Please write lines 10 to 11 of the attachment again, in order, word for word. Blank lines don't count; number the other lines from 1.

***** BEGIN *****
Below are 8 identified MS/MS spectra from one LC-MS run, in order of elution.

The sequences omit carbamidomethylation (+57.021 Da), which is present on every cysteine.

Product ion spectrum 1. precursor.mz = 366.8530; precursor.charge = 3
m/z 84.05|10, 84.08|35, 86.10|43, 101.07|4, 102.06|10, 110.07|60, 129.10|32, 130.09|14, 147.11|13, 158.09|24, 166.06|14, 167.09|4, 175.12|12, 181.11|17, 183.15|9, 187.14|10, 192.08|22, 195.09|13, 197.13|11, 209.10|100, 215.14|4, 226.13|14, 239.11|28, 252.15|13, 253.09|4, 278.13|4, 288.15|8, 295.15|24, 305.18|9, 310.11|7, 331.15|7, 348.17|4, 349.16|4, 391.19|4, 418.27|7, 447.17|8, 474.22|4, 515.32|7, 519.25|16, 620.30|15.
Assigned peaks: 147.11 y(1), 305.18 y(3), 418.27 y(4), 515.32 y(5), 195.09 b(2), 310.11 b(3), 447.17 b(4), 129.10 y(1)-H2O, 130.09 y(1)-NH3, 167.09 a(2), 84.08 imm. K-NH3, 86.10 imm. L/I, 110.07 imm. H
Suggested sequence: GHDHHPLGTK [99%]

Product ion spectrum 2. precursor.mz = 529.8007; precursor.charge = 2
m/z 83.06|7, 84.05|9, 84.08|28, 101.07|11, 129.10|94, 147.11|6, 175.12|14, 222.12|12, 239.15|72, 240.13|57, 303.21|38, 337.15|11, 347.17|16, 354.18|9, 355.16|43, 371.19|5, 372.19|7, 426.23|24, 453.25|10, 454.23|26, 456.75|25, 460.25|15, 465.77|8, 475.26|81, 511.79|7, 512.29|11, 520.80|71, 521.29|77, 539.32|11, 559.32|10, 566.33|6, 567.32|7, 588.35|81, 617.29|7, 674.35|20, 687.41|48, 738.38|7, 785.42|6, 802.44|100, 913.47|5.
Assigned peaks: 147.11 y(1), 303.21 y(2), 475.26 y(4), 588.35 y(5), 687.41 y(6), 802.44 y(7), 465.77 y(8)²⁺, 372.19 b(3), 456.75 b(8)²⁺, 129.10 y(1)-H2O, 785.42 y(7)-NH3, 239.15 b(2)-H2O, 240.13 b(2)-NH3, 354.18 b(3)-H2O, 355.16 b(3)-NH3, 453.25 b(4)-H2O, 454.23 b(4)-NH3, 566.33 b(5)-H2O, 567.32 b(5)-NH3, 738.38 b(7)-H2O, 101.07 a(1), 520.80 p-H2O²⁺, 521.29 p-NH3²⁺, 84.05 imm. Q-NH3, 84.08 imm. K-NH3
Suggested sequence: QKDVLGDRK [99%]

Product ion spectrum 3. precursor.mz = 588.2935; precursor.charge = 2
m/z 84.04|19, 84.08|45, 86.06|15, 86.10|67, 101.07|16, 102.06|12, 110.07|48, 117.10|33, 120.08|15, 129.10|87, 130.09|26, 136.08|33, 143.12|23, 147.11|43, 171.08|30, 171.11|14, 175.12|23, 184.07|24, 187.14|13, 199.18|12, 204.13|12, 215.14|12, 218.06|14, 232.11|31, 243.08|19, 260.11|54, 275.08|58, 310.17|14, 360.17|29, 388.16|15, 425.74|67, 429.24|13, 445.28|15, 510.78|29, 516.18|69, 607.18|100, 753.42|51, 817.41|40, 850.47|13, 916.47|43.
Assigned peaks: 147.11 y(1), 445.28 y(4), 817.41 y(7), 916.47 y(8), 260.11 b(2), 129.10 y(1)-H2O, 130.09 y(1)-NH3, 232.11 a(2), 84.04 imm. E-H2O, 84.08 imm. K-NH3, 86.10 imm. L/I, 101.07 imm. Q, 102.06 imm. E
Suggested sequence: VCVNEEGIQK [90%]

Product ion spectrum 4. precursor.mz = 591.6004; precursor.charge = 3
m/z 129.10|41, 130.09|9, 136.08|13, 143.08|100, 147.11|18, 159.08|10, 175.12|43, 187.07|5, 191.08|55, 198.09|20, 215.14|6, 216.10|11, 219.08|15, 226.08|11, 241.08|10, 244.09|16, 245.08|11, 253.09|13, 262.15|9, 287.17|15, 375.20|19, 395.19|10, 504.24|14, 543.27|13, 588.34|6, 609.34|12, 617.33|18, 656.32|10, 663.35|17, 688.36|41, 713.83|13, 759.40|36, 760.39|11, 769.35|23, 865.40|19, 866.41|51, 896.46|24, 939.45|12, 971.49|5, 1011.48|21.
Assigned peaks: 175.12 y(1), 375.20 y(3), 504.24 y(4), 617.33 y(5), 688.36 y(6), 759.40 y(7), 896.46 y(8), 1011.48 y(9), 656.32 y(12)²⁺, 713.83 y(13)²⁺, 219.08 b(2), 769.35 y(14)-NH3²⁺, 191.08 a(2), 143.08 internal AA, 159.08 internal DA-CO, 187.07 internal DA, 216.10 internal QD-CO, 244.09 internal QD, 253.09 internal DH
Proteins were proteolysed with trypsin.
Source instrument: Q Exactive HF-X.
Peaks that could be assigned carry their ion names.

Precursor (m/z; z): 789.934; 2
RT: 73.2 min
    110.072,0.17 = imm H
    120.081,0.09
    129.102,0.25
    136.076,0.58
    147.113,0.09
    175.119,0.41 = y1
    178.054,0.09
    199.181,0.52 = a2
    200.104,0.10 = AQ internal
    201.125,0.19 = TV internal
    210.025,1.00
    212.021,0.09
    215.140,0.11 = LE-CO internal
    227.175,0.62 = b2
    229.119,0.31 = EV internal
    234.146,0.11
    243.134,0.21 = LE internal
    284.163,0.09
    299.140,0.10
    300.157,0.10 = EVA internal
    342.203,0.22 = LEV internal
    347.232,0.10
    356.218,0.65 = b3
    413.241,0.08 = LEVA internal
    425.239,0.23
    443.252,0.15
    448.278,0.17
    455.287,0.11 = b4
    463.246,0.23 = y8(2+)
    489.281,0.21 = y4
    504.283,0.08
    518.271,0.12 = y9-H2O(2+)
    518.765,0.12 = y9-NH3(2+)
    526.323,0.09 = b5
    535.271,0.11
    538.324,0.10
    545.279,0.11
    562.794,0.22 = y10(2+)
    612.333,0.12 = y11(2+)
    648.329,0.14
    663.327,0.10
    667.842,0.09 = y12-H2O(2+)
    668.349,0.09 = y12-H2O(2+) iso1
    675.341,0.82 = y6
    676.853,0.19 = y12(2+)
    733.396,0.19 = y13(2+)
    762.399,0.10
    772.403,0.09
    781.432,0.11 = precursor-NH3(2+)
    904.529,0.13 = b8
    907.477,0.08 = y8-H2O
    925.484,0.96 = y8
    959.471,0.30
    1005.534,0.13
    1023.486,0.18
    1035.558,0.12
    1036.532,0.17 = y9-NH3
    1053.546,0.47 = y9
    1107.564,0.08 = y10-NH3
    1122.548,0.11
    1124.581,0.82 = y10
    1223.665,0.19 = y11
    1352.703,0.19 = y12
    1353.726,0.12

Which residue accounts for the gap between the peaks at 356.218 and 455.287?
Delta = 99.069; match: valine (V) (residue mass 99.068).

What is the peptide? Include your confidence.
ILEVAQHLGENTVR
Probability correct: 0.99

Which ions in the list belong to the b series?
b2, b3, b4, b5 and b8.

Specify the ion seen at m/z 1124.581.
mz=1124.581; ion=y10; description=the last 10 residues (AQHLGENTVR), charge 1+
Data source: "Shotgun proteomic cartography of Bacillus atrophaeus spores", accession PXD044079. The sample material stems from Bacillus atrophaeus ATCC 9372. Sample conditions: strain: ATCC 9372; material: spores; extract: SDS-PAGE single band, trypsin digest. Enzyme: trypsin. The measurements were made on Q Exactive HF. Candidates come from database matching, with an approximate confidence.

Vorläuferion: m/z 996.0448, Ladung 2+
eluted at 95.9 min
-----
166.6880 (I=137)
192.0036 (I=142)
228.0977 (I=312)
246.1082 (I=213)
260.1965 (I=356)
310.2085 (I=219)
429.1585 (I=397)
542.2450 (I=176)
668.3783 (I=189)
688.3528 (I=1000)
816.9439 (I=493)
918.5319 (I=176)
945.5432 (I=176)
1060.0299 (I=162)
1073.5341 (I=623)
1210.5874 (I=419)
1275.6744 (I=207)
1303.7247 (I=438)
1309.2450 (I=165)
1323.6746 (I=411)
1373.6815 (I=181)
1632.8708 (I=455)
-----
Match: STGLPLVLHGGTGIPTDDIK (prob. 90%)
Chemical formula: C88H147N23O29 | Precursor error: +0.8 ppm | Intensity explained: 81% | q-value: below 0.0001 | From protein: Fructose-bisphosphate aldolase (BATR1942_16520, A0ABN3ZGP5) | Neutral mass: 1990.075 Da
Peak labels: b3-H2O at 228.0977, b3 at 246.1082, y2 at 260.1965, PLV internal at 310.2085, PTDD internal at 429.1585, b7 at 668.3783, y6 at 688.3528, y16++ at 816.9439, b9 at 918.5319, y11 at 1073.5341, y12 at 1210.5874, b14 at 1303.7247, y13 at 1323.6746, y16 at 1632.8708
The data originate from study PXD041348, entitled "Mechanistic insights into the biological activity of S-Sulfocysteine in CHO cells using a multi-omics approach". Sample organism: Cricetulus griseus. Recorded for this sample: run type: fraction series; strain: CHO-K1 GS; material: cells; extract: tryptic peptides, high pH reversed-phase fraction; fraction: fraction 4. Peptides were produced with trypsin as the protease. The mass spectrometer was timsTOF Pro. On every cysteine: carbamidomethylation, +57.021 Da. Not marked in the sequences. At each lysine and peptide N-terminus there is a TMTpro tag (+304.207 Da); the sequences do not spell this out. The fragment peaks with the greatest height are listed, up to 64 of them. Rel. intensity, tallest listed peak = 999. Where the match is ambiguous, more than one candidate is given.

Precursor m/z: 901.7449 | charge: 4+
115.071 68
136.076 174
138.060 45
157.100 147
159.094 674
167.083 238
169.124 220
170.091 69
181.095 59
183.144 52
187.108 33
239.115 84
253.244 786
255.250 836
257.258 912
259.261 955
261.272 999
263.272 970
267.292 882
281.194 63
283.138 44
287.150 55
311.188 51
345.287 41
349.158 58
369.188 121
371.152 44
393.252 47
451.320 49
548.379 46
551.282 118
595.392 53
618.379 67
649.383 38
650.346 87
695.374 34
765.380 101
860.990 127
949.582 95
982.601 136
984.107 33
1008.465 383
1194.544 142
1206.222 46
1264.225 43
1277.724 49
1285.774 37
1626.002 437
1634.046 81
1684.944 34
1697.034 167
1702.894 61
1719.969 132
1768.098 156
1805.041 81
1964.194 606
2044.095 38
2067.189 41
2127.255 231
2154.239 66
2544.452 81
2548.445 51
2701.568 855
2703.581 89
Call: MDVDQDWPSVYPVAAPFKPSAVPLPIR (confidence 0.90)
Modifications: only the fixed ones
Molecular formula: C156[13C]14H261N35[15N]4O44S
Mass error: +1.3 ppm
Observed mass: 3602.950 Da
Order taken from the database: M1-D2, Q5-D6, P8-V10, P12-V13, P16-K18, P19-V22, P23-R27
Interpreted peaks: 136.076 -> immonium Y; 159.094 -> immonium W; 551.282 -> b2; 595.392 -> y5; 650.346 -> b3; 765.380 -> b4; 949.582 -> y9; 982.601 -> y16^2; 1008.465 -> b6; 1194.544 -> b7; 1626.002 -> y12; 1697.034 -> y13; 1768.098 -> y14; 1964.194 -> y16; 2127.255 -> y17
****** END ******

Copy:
Suggested sequence: QKDVLGDRK [99%]

Product ion spectrum 3. precursor.mz = 588.2935; precursor.charge = 2